“In the best tradition of literary criticism… combines exact information with shrewd and searching penetration into the personal life of the artist.”
The New York Times
“The greatest literary critic of the twentieth century.”
New York magazine
The Wound and the Bow collects seven wonderful essays on the delicate theme of the relation between art and suffering by the legendary literary and social critic, Edmund Wilson (1885–1972). This welcome re-issue—one of several for this title—testifies to the value publishers put on it and to a reluctance among them ever to let it stay out of print for very long.
The subjects Wilson treats—Dickens and Kipling, Edith Wharton and Ernest Hemingway, Joyce and Sophocles, and perhaps most surprising, Jacques Casanova—reveal the range and dexterity of his interests, his historical grasp, his learning, and his intellectual curiosity.
Wilson’s essays did not give rise to a new body of literary theory nor to a new school of literary criticism. Rather, he animated or reanimated the reputations of the artists he treated and furthered the quest for the sources of their literary artistry and craftsmanship.
F. Scott Fitzgerald called Wilson “the literary conscience of my generation.” Today’s readers of The Wound and the Bow may want to make the claim for their generation as well.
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John Updike has won a National Book Award and has earned both critical and popular acclaim. At the moment, his reputation rests largely on his novels, especially Rabbit, Run; The Centaur; Of the Farm; and The Coup. Of his many books, more than half are volumes of poems, stories, essays and reviews, and one play, yet the numerous critical books on Updike concentrate primarily on his long fiction with the result that over one half of his canon is often ignored.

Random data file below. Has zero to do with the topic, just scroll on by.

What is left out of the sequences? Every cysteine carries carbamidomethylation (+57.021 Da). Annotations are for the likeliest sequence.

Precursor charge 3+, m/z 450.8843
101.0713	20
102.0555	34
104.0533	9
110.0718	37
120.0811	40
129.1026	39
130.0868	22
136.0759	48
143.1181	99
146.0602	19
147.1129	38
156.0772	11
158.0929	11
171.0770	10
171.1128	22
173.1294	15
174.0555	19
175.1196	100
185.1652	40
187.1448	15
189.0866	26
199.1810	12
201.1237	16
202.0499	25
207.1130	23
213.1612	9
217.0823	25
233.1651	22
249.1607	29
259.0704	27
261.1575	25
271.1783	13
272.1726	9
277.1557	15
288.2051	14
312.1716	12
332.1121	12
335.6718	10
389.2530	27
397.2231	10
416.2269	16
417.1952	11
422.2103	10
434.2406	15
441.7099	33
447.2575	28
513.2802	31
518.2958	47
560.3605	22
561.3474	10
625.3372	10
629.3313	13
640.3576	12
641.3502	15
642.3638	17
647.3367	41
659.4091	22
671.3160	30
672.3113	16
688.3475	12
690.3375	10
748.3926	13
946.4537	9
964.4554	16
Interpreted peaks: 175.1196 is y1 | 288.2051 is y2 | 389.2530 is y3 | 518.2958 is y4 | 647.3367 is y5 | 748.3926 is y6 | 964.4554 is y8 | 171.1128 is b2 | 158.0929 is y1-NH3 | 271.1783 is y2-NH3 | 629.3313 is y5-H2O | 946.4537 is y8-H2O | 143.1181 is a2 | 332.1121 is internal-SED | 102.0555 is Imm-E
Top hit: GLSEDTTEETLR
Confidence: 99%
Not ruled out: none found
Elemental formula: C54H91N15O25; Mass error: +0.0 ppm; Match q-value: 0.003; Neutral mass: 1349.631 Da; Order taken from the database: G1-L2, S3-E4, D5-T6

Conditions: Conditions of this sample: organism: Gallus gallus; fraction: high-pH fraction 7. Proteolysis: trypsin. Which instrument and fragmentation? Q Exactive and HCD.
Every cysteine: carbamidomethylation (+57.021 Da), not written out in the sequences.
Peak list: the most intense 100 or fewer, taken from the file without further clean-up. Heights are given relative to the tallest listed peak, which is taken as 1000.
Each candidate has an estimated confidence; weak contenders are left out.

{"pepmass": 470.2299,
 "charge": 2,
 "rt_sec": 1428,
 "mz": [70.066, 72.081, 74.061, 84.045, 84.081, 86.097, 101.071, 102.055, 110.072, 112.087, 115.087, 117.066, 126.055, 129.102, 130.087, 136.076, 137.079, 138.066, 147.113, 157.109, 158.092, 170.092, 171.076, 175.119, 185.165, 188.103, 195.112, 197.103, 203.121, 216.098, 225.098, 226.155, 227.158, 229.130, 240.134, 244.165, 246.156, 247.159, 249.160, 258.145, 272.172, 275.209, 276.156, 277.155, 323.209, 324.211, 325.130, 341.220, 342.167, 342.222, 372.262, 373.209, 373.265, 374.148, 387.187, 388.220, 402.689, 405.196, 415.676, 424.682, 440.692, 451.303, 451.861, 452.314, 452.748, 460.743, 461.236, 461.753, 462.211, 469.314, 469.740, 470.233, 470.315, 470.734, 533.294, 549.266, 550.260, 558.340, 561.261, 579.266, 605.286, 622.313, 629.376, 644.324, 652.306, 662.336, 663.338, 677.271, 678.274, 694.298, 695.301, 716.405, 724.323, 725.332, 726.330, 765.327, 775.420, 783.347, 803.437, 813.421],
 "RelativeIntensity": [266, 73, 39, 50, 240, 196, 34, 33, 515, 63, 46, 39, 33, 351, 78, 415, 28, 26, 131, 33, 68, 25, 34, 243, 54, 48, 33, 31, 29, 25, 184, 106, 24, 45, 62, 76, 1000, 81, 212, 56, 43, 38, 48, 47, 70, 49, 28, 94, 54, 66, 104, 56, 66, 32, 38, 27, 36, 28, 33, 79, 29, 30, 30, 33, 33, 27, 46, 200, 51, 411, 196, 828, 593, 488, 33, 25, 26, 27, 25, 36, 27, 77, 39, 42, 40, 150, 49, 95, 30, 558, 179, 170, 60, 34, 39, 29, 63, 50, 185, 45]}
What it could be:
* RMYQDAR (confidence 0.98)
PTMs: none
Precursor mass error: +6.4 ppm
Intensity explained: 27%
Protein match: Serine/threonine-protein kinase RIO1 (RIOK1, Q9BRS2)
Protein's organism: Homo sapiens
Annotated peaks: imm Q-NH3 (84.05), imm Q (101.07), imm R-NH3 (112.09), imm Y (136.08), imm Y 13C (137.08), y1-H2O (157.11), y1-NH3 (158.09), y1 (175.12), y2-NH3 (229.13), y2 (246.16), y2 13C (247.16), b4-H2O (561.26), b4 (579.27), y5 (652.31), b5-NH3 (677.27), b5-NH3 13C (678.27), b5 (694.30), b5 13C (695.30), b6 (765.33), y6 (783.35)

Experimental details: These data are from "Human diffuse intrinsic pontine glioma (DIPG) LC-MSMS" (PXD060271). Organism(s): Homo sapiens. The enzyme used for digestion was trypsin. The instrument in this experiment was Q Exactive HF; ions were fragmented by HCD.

Yvor Winters has here collected, with an introduction, the major critical works—Primitivism and Decadence, Maule’s Curse, and The Anatomy of Nonsense—of the period in which he worked out his famous and influential critical position. The works together show an integrated position which illuminates the force and importance of the individual essays. With The Function of Criticism, a subsequent collection, In Defense of Reason provides an incomparable body of critical writing.
American literary life has been enriched over the past generation by habits of criticism practiced at Amherst College during the tenure of William H. Pritchard. These essays, which were commissioned as a tribute to Pritchard, celebrate his fortieth year at Amherst and demonstrate the breadth of his influence in the fields of theory, criticism, and pedagogy.